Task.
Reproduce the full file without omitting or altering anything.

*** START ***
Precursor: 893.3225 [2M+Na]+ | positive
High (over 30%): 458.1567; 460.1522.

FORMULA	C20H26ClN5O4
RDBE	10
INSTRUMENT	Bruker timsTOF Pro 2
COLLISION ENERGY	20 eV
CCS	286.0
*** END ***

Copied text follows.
Precursor: 893.3225 [2M+Na]+ | positive
High (over 30%): 458.1567; 460.1522.

FORMULA	C20H26ClN5O4
RDBE	10
INSTRUMENT	Bruker timsTOF Pro 2
COLLISION ENERGY	20 eV
CCS	286.0